(Spoiler alert: Do not read if you have not watched the series finale of “The Good Wife.”)
To begin as we recap the series finale of CBS’ “The Good Wife,” let’s acknowledge the elephant in the room: Yes, creators Robert and Michelle King pandered to audiences by bringing back Josh Charles‘ Will Gardner as… the Ghost of Christmas Present?
And like so many callbacks over the last few episodes, it’s a mostly wasted effort since Alicia seemed to have recovered from that lost love shortly after her laundry room breakdown. Hasn’t she moved on to Jeffrey Dean Morgan‘s Jason? But who cares when it comes to a series finale? The writers will never have to please us again.
In that same vein, surprise! Despite last week’s cliffhanger, the verdict in Peter Florrick’s trial is not in; the jury merely has a question. (How did that message get so confused?)
And so the episode pivots from then potential fallout of Peter returning to prison to the Scooby Gang at Lockhart Florrick working together to solve a mystery. The whole thing feels very anticlimactic, especially since everything the defense argues in the first half of the episode becomes moot in the second half, and Peter ultimately accepts a year of probation. Along the way, Peter discovers that Eli is telling all of his donors to start backing Alicia’s future political career, who’ll be perceived as strong once she divorces Peter. Alicia doesn’t know anything about this; as usual, the men in her life are too busy planning her future to let her in on it.
That’s the real disappointment in this series finale. Early on, Luca asks Alicia to whom she’d rather come home every day: Peter or Jason? That night, Alicia imagines both scenarios and then a third: Coming home to Will Gardner. Because obviously, Alicia Florrick could never be happy coming home to an empty house. Instead, Ghost Will tells Alicia to run, run, run to Jason and be with him, because she would go crazy if she had to live in her apartment alone!
And what are we left with after seven seasons of watching Alicia struggle to rebuild (and then rebuild again and then again) her life and career? Is she stronger now or is she just emotionally numbed by seven years of taking a beating? What are we supposed to think of the woman we first met when she was publicly humiliated by her husband’s affairs coldly orchestrating the undercutting of Diane’s husband by asking him on the stand if he’d had an affair? Is this an inevitable outcome of a life in the political arena?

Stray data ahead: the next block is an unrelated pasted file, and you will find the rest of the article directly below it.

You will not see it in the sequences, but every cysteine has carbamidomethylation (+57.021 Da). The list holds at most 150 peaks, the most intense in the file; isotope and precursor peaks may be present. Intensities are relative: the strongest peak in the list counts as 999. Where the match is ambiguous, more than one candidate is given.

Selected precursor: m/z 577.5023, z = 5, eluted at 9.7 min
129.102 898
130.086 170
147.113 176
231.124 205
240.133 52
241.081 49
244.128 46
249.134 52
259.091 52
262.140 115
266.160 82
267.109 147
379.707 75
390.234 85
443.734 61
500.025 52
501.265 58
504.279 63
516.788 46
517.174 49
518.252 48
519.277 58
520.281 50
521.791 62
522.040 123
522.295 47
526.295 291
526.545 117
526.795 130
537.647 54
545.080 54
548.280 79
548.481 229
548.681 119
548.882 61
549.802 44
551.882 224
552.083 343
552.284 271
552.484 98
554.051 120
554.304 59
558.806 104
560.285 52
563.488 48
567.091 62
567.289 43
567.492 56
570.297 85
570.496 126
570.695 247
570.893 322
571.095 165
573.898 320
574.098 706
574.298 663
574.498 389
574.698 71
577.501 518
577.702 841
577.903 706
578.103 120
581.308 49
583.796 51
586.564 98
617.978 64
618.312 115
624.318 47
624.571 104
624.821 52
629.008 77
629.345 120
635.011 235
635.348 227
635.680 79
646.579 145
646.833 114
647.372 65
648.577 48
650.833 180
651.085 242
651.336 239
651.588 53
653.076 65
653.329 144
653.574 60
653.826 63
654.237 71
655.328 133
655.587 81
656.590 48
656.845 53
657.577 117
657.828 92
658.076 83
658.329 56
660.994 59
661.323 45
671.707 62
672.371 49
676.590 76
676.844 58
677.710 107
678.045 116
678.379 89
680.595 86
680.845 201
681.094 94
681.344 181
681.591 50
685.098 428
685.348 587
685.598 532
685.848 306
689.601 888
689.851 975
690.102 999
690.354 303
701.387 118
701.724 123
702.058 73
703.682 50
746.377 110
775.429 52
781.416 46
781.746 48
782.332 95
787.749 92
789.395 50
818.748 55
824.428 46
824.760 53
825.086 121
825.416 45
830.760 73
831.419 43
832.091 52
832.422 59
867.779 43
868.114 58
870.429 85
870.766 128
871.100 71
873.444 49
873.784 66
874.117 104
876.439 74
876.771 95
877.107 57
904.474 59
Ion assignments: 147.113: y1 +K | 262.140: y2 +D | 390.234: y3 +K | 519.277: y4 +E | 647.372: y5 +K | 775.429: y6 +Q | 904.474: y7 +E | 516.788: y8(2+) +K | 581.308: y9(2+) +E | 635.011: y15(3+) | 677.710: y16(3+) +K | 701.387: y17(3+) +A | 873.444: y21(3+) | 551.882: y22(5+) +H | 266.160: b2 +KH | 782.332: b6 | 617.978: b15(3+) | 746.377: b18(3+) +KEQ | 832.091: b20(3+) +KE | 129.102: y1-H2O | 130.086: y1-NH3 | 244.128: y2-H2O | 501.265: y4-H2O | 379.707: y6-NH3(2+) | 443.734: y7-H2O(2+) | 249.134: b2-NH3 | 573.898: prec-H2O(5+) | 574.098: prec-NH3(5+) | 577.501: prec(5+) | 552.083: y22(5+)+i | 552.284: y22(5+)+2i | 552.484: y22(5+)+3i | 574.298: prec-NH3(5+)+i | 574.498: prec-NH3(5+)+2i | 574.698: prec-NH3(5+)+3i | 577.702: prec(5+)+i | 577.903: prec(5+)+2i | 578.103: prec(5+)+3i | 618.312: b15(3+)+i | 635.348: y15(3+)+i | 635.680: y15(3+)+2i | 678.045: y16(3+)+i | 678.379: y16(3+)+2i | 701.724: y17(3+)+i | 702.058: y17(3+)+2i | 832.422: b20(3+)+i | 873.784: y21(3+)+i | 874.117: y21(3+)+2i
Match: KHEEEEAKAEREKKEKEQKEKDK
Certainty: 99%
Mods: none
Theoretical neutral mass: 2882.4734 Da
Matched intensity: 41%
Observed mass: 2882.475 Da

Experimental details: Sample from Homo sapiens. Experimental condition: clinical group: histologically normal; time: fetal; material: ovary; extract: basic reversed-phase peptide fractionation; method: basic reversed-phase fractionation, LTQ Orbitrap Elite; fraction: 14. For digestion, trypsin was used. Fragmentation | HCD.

So one of network television’s premiere prestige dramas ends with Alicia in yet another unflattering wig, taking her place beside Peter at yet another press conference in an echo of the series premiere. But this time, she leaves the stage early to run after a man she mistakenly assumes is Jason. When she turns around (and this entire sequence has a dreamlike unreality to it), she sees Diane approaching. “Diane?” she asks. Diane whacks her across the face and calmly keeps walking, leaving Alicia to wipe away tears, square her shoulders, and walk into her future.
It’s gratifying in the moment, because didn’t Alicia deserve it, just a tiny bit? Just the way that Peter deserved the slap in the first episode? And it’s certainly on brand, given how many obstacles and hurdles Alicia has had to overcome (even Don Draper occasionally got to be happy). But in the end, what it amounts to is saying goodbye to a character we’ve grown to love over the better part of a decade by watching her get slapped down one last time.
“The victim becomes the victimizer,” Michelle King says in an interview released after the finale ended. (King then goes on to say that Alicia has gained great strength and imply that her newfound strength came at the cost of her morality.) One can’t argue with that after this episode, but one could ask for a little more buildup. Isn’t Alicia Florrick the one who was faced with eviction and a malpractice suit just a few weeks ago? Those aren’t the hallmarks of a victimizer; those are the hallmarks of a woman who can’t catch a break.
“Things used to be simpler,” Alicia says to Will during one of their imaginary heart-to-hearts. Will was only half right when he grins and says, “No, they weren’t.” Things were never simpler on “The Good Wife,” but they were more dramatically satisfying.